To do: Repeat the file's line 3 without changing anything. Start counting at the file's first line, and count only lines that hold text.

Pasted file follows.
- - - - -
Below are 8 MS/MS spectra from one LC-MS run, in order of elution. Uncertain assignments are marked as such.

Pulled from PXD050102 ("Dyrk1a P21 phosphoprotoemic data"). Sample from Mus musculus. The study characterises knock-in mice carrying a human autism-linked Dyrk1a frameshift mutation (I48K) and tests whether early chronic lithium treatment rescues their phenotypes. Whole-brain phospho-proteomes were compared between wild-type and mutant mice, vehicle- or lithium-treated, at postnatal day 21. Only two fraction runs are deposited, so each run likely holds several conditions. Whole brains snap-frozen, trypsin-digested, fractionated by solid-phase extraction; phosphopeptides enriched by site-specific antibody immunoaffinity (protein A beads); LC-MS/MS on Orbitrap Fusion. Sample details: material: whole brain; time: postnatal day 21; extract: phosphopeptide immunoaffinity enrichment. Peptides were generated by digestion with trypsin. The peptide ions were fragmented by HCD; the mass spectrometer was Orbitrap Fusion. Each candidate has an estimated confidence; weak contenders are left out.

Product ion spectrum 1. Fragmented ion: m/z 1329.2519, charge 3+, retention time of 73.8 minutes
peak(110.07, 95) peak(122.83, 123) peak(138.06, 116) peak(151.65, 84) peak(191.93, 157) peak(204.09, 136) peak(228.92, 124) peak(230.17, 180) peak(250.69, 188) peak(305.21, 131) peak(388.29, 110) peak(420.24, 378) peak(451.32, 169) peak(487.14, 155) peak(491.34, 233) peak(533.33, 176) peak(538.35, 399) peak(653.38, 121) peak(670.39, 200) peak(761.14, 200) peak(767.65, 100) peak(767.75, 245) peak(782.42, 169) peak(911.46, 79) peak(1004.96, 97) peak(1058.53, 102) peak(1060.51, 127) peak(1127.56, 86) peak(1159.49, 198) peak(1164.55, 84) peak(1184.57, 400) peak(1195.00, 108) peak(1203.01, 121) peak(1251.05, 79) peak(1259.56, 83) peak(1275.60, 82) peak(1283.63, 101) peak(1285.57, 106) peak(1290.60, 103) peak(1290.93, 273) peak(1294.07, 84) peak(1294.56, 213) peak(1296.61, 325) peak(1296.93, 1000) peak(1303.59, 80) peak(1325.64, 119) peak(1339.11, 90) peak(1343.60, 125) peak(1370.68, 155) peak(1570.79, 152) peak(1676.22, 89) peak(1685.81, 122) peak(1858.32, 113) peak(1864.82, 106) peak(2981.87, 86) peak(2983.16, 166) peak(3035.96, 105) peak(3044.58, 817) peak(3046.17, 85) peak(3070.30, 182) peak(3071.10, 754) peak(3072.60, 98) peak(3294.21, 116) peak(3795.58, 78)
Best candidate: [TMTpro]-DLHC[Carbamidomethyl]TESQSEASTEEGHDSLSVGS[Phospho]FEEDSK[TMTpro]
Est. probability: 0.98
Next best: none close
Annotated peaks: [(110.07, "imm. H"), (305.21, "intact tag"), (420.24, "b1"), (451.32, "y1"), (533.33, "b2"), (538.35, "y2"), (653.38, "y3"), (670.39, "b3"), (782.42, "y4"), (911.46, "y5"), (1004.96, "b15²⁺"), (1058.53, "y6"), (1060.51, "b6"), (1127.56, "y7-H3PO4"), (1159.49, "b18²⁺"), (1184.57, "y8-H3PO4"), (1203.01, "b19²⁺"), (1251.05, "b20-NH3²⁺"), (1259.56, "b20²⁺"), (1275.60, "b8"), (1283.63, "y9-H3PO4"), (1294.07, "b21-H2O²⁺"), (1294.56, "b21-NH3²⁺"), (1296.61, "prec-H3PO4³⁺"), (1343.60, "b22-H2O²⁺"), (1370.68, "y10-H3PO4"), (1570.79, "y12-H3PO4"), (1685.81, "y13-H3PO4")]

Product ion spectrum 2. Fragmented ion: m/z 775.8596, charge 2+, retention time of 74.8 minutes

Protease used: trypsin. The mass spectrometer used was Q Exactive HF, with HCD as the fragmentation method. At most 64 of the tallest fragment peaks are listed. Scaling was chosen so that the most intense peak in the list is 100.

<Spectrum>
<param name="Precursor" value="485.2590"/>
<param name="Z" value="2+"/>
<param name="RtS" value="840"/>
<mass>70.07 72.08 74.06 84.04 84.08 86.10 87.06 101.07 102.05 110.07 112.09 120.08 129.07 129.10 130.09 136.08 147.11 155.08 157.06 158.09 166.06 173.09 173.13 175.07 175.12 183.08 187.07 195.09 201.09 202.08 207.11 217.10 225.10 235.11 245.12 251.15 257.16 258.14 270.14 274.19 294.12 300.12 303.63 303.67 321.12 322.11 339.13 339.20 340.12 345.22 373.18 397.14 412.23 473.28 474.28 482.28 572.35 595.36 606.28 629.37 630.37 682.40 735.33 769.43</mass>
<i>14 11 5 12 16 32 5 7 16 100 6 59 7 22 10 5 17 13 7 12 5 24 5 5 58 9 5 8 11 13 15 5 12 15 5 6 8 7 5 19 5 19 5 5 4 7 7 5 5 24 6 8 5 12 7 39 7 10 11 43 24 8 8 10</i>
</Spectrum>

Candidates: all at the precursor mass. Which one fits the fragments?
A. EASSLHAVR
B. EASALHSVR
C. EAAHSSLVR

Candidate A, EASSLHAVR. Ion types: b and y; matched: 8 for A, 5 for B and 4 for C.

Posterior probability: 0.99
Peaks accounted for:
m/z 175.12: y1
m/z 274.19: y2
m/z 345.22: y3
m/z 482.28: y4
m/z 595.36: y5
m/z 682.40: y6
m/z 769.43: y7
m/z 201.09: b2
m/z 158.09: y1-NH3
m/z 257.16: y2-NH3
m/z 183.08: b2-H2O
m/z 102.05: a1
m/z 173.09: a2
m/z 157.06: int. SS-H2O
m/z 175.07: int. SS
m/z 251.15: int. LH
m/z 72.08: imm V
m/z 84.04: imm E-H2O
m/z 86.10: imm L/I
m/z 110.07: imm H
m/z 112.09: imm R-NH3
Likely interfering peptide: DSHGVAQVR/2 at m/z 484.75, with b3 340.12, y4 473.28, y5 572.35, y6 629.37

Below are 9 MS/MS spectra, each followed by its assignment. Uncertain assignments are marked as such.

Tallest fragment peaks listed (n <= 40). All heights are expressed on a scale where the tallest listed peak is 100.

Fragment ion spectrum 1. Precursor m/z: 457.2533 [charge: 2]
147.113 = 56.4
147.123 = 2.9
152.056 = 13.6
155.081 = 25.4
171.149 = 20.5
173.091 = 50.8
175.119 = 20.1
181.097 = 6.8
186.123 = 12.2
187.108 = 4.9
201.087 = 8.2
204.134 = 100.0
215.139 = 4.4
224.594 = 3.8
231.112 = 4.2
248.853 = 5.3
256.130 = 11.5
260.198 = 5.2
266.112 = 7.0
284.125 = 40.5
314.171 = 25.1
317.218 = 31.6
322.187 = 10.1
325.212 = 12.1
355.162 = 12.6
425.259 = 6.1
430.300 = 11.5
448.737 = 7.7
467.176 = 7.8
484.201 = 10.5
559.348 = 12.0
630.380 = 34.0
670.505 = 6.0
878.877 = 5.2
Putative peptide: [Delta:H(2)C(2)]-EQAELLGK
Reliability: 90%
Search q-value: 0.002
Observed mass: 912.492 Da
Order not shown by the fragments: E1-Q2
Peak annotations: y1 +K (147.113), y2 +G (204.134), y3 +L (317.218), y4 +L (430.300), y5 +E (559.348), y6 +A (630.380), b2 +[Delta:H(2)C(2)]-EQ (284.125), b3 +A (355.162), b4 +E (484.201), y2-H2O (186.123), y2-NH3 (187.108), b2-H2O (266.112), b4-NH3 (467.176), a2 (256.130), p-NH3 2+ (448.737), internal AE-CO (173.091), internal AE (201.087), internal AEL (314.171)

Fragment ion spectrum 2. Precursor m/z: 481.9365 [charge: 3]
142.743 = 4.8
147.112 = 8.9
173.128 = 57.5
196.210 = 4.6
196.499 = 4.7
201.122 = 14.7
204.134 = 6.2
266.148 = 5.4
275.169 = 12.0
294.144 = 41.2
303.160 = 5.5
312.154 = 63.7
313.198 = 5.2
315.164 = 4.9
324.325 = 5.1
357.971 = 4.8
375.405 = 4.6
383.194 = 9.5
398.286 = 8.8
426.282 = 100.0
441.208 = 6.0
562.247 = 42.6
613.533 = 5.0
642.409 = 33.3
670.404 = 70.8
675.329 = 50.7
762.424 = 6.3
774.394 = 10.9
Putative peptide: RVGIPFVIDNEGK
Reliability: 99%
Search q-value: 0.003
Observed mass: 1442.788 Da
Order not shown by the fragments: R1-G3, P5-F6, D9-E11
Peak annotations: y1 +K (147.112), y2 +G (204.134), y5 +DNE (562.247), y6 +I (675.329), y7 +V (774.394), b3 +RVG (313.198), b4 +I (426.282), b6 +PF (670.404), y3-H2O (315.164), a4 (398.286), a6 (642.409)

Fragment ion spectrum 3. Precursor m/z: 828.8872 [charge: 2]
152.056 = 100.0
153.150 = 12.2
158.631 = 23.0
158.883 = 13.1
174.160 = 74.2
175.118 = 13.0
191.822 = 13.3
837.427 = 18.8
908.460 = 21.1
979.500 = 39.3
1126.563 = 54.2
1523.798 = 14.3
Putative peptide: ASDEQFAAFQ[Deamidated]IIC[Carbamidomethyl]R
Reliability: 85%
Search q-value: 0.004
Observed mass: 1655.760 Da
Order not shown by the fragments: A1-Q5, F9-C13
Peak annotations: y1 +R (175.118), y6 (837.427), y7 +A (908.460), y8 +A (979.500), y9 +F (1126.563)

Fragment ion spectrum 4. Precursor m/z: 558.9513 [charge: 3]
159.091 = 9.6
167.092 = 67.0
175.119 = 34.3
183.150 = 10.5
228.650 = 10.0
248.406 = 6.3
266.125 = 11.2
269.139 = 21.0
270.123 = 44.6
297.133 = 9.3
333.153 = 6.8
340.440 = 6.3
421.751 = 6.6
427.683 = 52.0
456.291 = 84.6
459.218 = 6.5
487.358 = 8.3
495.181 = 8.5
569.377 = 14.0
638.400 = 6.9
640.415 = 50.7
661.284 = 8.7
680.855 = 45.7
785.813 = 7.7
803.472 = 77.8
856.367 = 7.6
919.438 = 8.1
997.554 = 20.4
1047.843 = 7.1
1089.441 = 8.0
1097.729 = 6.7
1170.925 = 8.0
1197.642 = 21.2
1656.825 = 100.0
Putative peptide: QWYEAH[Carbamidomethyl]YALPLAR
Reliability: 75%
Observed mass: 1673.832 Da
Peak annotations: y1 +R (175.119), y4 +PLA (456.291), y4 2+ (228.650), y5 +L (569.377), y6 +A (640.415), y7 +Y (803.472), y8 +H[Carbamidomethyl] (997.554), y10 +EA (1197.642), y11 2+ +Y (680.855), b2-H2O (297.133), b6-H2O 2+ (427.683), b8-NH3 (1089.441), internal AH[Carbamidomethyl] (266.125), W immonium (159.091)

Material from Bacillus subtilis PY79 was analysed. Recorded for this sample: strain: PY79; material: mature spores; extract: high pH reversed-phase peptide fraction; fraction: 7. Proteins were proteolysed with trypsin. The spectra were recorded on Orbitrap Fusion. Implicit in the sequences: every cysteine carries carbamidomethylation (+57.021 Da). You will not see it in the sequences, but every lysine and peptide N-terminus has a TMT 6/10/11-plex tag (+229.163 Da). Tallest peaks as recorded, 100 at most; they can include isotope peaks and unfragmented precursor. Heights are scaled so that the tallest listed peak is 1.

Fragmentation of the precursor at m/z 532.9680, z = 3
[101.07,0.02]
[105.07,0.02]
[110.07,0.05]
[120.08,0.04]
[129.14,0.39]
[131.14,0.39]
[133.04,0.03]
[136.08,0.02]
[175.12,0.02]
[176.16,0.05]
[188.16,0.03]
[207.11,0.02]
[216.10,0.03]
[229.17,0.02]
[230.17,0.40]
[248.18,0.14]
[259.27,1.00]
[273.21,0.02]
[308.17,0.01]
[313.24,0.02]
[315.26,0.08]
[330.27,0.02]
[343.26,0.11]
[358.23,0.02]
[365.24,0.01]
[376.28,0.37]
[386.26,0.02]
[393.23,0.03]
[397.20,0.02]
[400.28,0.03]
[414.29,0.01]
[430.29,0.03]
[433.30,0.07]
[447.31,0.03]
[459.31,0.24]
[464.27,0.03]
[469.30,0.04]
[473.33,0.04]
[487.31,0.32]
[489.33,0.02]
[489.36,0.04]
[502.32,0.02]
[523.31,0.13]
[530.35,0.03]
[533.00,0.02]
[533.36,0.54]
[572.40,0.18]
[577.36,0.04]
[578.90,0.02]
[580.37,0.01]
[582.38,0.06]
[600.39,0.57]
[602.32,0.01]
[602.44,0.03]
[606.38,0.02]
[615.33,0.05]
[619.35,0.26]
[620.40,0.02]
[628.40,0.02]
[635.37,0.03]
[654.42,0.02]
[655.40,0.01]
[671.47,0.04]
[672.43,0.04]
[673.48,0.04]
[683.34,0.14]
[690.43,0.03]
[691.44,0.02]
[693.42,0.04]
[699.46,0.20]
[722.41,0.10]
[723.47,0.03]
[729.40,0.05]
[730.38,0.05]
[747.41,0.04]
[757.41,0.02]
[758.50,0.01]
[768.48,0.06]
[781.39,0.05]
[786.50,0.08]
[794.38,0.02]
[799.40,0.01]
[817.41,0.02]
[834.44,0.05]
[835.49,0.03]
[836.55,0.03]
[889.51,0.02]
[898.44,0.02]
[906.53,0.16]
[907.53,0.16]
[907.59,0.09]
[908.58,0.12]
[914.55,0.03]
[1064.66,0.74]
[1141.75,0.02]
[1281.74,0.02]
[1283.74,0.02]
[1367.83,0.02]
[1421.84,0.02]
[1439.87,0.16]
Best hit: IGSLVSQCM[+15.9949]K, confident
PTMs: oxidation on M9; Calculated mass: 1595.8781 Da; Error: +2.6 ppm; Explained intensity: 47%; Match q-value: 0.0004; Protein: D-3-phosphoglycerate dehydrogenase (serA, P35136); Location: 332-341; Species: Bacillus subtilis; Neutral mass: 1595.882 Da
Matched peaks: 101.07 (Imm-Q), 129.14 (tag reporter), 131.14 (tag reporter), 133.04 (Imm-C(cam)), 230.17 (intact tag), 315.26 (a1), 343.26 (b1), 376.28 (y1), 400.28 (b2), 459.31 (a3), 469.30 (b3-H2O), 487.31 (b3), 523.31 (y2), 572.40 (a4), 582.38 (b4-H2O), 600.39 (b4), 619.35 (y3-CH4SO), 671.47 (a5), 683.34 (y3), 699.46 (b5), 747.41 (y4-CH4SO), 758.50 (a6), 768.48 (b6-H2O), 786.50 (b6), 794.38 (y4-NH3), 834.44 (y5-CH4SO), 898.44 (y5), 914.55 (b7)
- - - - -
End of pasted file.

Product ion spectrum 1. Fragmented ion: m/z 1329.2519, charge 3+, retention time of 73.8 minutes